Panelists discuss climate change
By Ashley Blum, The Dartmouth Staff
Published on Friday, January 21, 2011
The harmful effects of climate change are a form of global social injustice, several panelists said during “Environmental Impact: Climate, People and the Planet,” an event held in Collis Commonground on Wednesday. The four panelists discussed the connection between the countries that contribute most carbon dioxide emissions and the countries that suffer most from the environmental changes, examining these issues in light of Martin Luther King, Jr.’s legacy and the theme of this week’s Martin Luther King Celebration events — “Injustice anywhere is a threat to justice everywhere.”
As one example of injustice, panelist Lauren Culler, a PhD student in the ecology and evolutionary biology program and a fellow in the National Science Foundation’s Integrative Graduate Education and Research Traineeship Program, described her experience working with individuals in Greenland who already experience the impact of climate change on their food supply. Those individuals produce very little of the damaging carbon dioxide emissions, she said.
When addressing the social justice challenges posed by climate change, it is also important to think about the potential for unfairly burdening certain populations with the cost of the solution, Anant Sundaram, panelist and professor of business administration at Tuck School of Business, said.
A policy intended to address climate change that is also “geared towards constraining the abilities of these countries to achieve some reasonable levels of health and wellness” by significantly impeding development is also a social injustice, he said.
It is crucial to keep the issue of social justice in mind when discussing sustainability and addressing climate change, panelist Rosi Kerr, sustainability director for the College, said.
To effectively address the issues of sustainability and social justice, society must adopt Martin Luther King’s charge that we “make the shift from a thing-oriented society to a person-oriented society,” Kerr said.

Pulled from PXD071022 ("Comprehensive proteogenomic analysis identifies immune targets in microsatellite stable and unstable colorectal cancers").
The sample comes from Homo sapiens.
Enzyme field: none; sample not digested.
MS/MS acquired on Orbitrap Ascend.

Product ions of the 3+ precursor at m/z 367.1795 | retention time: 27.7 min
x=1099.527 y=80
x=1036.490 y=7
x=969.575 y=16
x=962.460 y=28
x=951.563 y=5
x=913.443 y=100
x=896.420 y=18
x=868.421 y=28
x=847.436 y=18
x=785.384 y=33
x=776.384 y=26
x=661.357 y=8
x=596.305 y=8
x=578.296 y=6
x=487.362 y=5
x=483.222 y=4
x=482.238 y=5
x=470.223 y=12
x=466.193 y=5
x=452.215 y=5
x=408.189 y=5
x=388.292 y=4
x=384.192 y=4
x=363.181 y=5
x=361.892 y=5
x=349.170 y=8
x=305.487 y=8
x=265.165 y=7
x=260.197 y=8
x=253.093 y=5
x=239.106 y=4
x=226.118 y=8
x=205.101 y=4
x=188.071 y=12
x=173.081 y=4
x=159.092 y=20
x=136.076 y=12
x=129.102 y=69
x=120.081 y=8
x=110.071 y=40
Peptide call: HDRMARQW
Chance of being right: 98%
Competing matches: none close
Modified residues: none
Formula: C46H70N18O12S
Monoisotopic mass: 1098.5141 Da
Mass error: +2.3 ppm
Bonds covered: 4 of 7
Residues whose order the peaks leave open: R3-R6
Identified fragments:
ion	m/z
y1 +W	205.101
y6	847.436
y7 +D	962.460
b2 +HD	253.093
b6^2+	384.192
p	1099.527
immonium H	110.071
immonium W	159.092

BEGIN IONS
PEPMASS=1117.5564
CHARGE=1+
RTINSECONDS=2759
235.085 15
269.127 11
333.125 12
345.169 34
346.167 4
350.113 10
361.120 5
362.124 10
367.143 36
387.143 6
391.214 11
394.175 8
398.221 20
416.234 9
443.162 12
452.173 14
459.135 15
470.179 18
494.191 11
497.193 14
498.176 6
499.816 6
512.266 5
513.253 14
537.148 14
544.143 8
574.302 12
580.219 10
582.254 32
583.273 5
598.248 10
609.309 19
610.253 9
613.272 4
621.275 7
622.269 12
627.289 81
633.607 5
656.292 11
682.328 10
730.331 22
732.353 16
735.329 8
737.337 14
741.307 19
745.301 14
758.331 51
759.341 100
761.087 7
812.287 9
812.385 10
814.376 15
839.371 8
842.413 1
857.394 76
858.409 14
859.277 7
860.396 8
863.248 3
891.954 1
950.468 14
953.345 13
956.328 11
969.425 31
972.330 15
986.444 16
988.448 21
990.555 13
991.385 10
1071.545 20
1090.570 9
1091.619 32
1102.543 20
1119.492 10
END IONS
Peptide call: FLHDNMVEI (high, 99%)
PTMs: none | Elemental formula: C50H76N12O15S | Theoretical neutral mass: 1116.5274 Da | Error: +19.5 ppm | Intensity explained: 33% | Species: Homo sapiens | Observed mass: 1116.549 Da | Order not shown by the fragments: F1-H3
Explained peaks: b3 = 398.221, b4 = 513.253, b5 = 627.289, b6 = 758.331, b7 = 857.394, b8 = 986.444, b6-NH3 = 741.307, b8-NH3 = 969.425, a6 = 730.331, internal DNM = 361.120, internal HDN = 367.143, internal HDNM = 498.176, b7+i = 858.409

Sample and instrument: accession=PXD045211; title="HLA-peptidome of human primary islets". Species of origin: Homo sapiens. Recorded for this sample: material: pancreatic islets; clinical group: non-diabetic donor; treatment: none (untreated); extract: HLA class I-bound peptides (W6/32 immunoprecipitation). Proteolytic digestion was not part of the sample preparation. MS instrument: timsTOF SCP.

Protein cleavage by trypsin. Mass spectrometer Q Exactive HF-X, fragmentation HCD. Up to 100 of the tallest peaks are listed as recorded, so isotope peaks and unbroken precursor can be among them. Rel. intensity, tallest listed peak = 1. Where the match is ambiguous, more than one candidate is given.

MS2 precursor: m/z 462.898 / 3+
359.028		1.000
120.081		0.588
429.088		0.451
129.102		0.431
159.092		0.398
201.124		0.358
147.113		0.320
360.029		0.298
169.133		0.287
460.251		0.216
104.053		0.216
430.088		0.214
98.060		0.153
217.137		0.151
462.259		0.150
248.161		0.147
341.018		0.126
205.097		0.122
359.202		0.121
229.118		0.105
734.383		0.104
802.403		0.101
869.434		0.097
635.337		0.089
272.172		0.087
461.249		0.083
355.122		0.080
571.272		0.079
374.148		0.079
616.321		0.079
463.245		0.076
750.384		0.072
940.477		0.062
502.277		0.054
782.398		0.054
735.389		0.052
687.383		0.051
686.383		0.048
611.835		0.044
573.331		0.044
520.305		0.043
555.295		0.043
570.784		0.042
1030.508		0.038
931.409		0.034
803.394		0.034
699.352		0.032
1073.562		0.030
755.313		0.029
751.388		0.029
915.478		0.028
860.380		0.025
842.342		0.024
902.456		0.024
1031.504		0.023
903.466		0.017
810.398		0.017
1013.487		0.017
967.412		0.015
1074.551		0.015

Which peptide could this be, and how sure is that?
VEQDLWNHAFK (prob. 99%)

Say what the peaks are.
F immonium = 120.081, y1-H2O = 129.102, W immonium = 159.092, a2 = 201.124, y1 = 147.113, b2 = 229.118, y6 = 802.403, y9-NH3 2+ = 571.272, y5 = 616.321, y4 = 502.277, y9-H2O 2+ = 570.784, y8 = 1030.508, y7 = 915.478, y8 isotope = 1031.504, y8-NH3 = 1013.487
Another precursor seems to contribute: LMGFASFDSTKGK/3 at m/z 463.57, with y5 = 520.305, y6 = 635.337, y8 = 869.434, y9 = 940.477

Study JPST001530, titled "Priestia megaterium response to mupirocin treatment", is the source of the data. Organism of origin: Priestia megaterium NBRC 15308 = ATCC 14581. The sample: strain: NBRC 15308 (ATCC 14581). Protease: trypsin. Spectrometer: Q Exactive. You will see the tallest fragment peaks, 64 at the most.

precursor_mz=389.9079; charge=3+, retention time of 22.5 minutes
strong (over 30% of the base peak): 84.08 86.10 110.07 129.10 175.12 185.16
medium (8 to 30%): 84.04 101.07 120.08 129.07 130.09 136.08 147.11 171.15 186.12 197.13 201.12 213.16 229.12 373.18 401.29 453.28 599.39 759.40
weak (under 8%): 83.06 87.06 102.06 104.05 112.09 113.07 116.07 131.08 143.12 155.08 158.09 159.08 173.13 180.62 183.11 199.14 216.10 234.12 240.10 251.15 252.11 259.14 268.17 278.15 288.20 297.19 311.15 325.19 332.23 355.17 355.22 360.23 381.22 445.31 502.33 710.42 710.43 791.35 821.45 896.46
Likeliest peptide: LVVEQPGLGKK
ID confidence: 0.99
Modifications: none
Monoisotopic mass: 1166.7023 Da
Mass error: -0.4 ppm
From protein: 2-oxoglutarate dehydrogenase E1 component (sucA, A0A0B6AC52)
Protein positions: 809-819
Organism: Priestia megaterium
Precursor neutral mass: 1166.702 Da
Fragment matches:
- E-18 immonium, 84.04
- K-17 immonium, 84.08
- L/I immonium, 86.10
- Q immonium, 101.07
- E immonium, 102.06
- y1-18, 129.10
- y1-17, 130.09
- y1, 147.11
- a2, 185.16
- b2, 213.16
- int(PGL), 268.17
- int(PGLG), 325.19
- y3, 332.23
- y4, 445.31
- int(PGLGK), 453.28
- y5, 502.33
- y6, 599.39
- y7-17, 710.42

While the well-informed scientific community agrees that carbon dioxide emissions influence climate change, the real debate concerns the magnitude of the damage and the best way to address the threat, panelists said.
“The T.V. debate is, ‘Is climate change happening?’” panelist Michael Dorsey, an environmental studies professor, said. “That’s garbage.”
Dorsey said the effects of climate change are “catastrophic” and often disproportionately affect populations that contribute little to the problem. Some of the panelists disagreed over the magnitude of climate change, how it is being addressed and the means by which it should be solved.
Sundaram said he disagreed that climate change and environmental degradation have reached a catastrophic level. He argued that overexaggerating and using fear tactics are not effective ways to deal with the issue. Because corporations play such a significant role in contributing to carbon dioxide emissions, they must play a significant role in any proposed solution, Sundaram said. Many corporations are already in the process of reducing their environmental impact by looking into ways to improve efficiency, according to Sundatam.
Dorsey disagreed that corporations are effectively addressing this problem.
During a question and answer session after the event, Dawood Yasin, Muslim life and service trips coordinator at the Tucker Foundation, challenged Sundaram’s statement that corporations will be an effective part of any solution to climate change.
In response to Yasin, Sundaram said he does not expect most corporations to act outside their own interests in order to deal with climate change. The government needs to create policies that not only punish corporations for emissions but also reward corporations who are actively taking measures to reduce their impact, according to Sundaram.
Dia Draper, Tuck admissions associate director for strategic initiatives, moderated the panel.